communication technologies

Oxford Archaeology & Twitter: Informal Outreach

Since starting at Oxford Archaeology almost four years back I (Joseph) have taken on a role different, perhaps, than that of many archaeologists. I work for an IS department now and seem to be concentrating upon communication tools, technologies and systems. I’m quite happy with this; as far as I’m concerned Archaeology is the communication of ideas and as such the discipline would be nothing without dissemination.

What does this have to do with this Day of Archaeology?

Well, I do seem to spend more time dealing with archaeologists rather than archaeology, which is an interesting distinction at times. Having said that, many of the communication technologies I work with aren’t the exclusive preserve of Archaeologists. Whilst I have installed a broadband connection to a field in France (and these layer 1-4 activities may form another post later), I thought this post should concentrate on our activities on the Oxford Archaeology Twitter account. Why do we have an account and what do we do with it? I’m not sure I know the answers to those questions, but they might be interesting to think openly about. If nothing else, I can describe what we’re doing with it today.

According to our internal forum, I registered @oatweet on July 1st 2010. At the time we’d been asked to brainstorm some concepts for new websites – one for archaeological dissemination [1] and another for commercial clients – and I signed up for the Twitter account thinking we’d use it for something. “Something” was about as far as I was thinking; I supposed it would be good for quick updates that could be syndicated easily, or simply for raising awareness of the fact that we exist and are doing a great deal of interesting work. The websites aren’t here yet, but we’re getting into Twitter. For a long time, the Twitter feed simply sucked new entries from our Library site and posted them up as links. We’re currently undertaking a program of scanning our entire collection of reports and placing them on the Library site; @oatweet let people know how we were getting on.

I was doing the occasional human person tweet, but nothing very exciting; this isn’t the way to drum up followers. This was noticed by Hannah, who asked for the password so that she could get involved. Now would be the time to point out that we don’t have a Social Media policy here at work – I don’t think it’s necessary as we have a rough media policy and I believe that different media shouldn’t require different policies – and we’re not really officially endorsed by- or approved of- Oxford Archaeology. I secretly expect the day that we get shut down from upstairs. Drumming up followers is a policy that’s working, however, and between us we’re posting more frequently and trying to engage more with our followers.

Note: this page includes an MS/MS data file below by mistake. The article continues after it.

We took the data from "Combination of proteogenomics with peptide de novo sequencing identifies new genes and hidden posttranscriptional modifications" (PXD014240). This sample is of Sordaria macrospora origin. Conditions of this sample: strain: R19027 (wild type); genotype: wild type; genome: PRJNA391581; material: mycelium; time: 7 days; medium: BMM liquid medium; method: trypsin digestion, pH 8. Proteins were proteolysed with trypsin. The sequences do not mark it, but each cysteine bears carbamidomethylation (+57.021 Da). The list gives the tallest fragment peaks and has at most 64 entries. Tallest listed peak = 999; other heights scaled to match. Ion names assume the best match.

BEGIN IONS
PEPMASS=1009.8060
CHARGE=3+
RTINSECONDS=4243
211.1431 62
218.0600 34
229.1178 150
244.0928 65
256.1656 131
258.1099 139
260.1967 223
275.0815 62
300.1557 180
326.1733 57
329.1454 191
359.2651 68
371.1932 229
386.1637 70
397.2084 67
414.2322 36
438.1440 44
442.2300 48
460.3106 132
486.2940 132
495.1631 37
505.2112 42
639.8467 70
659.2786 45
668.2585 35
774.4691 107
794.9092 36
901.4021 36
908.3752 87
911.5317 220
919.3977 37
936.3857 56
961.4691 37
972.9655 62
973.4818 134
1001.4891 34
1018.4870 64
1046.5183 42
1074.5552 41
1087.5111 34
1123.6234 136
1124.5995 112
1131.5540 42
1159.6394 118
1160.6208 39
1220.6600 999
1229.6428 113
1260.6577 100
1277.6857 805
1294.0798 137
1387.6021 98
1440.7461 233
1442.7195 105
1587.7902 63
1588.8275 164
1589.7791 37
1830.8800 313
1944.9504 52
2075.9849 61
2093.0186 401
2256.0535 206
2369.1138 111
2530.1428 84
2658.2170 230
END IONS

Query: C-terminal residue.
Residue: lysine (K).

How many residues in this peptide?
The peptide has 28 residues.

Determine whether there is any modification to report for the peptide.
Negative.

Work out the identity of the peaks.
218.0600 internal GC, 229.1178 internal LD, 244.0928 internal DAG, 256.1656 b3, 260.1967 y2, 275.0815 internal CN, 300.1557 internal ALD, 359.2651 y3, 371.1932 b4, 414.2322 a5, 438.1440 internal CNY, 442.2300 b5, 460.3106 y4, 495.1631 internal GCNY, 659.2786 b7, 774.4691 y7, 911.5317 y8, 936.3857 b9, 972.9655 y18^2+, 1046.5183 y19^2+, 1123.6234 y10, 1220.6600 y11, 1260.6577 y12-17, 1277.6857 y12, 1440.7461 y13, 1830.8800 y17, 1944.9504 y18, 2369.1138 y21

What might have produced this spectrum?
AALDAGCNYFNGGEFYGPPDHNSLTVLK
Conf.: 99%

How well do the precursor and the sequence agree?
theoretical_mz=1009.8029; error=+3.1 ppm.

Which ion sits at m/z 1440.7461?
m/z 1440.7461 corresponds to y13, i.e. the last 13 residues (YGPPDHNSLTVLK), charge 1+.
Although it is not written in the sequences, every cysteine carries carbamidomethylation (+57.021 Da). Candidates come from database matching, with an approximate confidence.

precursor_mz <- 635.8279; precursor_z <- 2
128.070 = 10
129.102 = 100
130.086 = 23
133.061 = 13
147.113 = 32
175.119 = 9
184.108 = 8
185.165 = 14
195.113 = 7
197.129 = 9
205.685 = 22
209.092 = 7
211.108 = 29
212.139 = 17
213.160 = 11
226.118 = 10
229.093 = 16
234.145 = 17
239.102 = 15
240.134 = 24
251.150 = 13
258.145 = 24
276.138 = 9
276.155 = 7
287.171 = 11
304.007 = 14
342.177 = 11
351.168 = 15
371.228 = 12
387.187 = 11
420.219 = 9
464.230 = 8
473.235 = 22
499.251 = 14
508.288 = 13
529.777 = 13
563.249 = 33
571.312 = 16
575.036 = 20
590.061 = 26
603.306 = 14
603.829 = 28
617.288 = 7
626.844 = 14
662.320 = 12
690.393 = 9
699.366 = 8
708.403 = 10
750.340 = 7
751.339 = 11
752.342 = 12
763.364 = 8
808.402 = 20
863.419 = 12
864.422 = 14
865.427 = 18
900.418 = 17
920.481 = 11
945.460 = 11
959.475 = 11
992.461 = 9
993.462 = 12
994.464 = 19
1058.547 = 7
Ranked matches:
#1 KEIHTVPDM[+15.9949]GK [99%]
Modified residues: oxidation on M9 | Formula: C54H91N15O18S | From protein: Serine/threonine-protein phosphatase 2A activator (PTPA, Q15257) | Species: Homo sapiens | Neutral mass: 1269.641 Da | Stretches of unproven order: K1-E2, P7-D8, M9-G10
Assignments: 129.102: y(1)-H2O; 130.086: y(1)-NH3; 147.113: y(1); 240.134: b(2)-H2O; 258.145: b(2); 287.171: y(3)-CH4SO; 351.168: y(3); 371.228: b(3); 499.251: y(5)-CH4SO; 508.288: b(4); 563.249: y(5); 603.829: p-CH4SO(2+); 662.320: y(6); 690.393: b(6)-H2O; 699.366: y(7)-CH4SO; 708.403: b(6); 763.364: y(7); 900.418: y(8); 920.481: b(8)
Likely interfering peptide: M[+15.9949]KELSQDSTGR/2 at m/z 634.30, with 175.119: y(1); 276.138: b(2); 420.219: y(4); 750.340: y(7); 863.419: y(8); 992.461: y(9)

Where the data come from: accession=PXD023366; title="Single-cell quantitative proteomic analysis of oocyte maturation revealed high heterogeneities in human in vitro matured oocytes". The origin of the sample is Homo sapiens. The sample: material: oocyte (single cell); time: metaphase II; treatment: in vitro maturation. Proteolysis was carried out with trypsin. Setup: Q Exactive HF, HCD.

There are probably ways of measuring your Twitter ROI; traffic sent to your website is something I’m sure plenty of people look into and I’m sure others will rate event attendance or book sales against the Twitter coverage they received. Frankly there’s not enough hours in the day and we don’t do any of that. If there was a Twitter metric usage we pay slight attention to, it’s our number of followers. The thinking is simple; the more followers we have, the more attention we’re bringing to the work of Oxford Archaeology. Twitter’s quick and off the cuff style of dissemination is reflected in our treatment of the media.

Still, I’ve not got on to today’s actions: Today, to celebrate #dayofarch and to try and highlight that we release books that are (if I can say this publicly) pretty-ruddy-good, we’re giving away the entire Thames Through Time series to one lucky retweeter. As far as archaeological work goes, this is quite a simple process; we write down the names of people that retweet us, they go in a hat and one gets pulled out. I’ve got a Masters degree and that’s the most archaeological I’m getting today; students take note. On Monday I’ll be putting three massive hardback books in envelopes and trying to trick someone else into paying the postage for them. Ignore that for now though, as the winner is…


Congratulations to you and big thanks to everyone that entered the competition. As mentioned above, you’ve helped highlight the fact that we write books and exist on Twitter. For this we are extremely grateful.


[1] Some might call this a Public Archaeology site, but I’m not a big fan of the phrase. I’m a member of the public, after all, so is everyone else that works at Oxford Archaeology. More so, I’ve never seen any archaeology undertaken by anyone who wasn’t also a member of the public.